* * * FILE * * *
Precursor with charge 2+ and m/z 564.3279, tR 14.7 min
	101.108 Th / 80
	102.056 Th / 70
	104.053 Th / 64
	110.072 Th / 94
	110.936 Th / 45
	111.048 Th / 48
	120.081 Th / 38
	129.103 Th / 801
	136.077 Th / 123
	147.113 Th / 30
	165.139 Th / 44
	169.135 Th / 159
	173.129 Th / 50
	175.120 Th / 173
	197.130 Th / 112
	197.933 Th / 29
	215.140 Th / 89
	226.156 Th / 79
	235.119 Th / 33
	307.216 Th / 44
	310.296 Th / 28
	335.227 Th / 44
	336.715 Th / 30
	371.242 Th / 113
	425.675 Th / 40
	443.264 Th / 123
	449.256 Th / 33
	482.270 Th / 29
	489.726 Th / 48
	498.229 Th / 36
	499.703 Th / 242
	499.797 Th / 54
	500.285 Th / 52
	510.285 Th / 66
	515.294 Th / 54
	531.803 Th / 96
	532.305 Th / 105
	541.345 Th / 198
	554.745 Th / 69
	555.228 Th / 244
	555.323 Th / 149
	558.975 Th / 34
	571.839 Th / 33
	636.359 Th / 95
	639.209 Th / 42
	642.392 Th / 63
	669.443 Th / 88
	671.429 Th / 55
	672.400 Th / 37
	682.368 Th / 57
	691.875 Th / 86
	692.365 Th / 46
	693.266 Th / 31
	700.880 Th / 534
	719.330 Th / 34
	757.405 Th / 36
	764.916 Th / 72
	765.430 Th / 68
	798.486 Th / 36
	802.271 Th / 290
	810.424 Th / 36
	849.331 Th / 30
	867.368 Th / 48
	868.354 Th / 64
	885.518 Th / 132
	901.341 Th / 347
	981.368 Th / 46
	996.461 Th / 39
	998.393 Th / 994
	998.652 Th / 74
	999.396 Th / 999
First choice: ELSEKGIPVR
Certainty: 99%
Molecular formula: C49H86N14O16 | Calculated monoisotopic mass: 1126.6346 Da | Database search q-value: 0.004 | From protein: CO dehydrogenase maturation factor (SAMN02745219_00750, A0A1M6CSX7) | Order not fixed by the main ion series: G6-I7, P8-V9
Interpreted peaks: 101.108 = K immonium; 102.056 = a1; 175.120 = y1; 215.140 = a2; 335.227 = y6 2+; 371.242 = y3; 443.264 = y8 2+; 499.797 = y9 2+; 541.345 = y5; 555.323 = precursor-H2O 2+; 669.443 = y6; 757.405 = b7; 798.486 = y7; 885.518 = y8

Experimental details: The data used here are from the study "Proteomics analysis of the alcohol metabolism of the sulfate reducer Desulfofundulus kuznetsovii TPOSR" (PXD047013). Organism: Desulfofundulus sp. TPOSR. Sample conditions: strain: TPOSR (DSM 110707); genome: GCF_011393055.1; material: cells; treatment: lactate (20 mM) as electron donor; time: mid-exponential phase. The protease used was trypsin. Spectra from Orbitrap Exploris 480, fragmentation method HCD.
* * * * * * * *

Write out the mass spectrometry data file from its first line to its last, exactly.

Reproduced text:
Precursor with charge 2+ and m/z 564.3279, tR 14.7 min
	101.108 Th / 80
	102.056 Th / 70
	104.053 Th / 64
	110.072 Th / 94
	110.936 Th / 45
	111.048 Th / 48
	120.081 Th / 38
	129.103 Th / 801
	136.077 Th / 123
	147.113 Th / 30
	165.139 Th / 44
	169.135 Th / 159
	173.129 Th / 50
	175.120 Th / 173
	197.130 Th / 112
	197.933 Th / 29
	215.140 Th / 89
	226.156 Th / 79
	235.119 Th / 33
	307.216 Th / 44
	310.296 Th / 28
	335.227 Th / 44
	336.715 Th / 30
	371.242 Th / 113
	425.675 Th / 40
	443.264 Th / 123
	449.256 Th / 33
	482.270 Th / 29
	489.726 Th / 48
	498.229 Th / 36
	499.703 Th / 242
	499.797 Th / 54
	500.285 Th / 52
	510.285 Th / 66
	515.294 Th / 54
	531.803 Th / 96
	532.305 Th / 105
	541.345 Th / 198
	554.745 Th / 69
	555.228 Th / 244
	555.323 Th / 149
	558.975 Th / 34
	571.839 Th / 33
	636.359 Th / 95
	639.209 Th / 42
	642.392 Th / 63
	669.443 Th / 88
	671.429 Th / 55
	672.400 Th / 37
	682.368 Th / 57
	691.875 Th / 86
	692.365 Th / 46
	693.266 Th / 31
	700.880 Th / 534
	719.330 Th / 34
	757.405 Th / 36
	764.916 Th / 72
	765.430 Th / 68
	798.486 Th / 36
	802.271 Th / 290
	810.424 Th / 36
	849.331 Th / 30
	867.368 Th / 48
	868.354 Th / 64
	885.518 Th / 132
	901.341 Th / 347
	981.368 Th / 46
	996.461 Th / 39
	998.393 Th / 994
	998.652 Th / 74
	999.396 Th / 999
First choice: ELSEKGIPVR
Certainty: 99%
Molecular formula: C49H86N14O16 | Calculated monoisotopic mass: 1126.6346 Da | Database search q-value: 0.004 | From protein: CO dehydrogenase maturation factor (SAMN02745219_00750, A0A1M6CSX7) | Order not fixed by the main ion series: G6-I7, P8-V9
Interpreted peaks: 101.108 = K immonium; 102.056 = a1; 175.120 = y1; 215.140 = a2; 335.227 = y6 2+; 371.242 = y3; 443.264 = y8 2+; 499.797 = y9 2+; 541.345 = y5; 555.323 = precursor-H2O 2+; 669.443 = y6; 757.405 = b7; 798.486 = y7; 885.518 = y8

Experimental details: The data used here are from the study "Proteomics analysis of the alcohol metabolism of the sulfate reducer Desulfofundulus kuznetsovii TPOSR" (PXD047013). Organism: Desulfofundulus sp. TPOSR. Sample conditions: strain: TPOSR (DSM 110707); genome: GCF_011393055.1; material: cells; treatment: lactate (20 mM) as electron donor; time: mid-exponential phase. The protease used was trypsin. Spectra from Orbitrap Exploris 480, fragmentation method HCD.